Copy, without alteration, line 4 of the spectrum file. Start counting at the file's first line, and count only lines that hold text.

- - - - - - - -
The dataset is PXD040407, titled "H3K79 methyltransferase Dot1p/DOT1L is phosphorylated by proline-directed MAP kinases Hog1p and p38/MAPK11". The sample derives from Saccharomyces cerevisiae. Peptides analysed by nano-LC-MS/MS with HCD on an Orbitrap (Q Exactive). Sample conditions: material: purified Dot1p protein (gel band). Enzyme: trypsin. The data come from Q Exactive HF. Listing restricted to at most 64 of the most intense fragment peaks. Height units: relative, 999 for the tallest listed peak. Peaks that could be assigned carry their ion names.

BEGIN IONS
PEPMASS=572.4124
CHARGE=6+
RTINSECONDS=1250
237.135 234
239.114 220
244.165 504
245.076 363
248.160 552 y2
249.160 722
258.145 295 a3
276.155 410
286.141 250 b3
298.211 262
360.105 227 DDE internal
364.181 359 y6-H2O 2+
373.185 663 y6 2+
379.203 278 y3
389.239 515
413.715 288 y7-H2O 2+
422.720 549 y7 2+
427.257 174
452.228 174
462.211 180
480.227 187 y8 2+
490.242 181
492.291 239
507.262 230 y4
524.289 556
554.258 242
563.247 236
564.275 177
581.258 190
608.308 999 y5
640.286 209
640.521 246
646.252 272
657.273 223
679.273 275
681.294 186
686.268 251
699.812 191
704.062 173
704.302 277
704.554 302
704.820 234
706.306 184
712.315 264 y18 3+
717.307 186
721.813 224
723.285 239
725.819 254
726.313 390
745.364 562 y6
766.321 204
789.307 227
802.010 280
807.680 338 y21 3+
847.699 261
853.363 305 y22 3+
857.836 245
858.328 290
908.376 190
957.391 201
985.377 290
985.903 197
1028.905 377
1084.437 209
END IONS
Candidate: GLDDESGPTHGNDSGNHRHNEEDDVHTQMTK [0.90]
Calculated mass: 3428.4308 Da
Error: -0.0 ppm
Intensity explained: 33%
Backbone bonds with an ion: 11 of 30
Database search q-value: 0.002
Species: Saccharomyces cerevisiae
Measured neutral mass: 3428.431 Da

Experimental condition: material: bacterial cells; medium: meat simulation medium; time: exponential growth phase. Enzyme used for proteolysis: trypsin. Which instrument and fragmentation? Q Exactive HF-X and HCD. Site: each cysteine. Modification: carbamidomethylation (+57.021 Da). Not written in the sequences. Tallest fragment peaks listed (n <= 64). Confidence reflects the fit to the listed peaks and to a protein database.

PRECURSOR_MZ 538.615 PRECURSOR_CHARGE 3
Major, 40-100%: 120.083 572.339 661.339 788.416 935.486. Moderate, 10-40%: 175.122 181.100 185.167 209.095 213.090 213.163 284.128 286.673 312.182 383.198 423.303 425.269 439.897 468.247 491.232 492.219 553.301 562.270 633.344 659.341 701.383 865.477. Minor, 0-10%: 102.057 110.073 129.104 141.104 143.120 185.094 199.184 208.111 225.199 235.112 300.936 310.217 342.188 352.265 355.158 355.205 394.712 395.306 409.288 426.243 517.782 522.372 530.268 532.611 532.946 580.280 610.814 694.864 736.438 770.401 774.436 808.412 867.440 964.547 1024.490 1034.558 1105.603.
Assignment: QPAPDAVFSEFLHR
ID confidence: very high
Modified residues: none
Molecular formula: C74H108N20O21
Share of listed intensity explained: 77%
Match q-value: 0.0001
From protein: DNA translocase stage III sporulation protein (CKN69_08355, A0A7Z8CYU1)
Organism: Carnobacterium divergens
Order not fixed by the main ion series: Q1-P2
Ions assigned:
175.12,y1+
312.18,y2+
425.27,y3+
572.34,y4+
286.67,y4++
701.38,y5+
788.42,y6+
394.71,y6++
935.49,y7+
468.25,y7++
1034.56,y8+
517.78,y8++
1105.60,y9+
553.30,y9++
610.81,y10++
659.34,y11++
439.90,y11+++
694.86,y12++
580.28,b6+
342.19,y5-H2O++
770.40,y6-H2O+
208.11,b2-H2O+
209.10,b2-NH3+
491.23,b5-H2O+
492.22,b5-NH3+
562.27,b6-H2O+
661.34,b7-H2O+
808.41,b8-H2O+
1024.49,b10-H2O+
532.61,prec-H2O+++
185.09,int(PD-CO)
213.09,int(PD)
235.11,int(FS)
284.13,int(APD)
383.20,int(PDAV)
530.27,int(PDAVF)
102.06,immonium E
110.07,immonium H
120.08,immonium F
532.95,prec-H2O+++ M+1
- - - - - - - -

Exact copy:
CHARGE=6+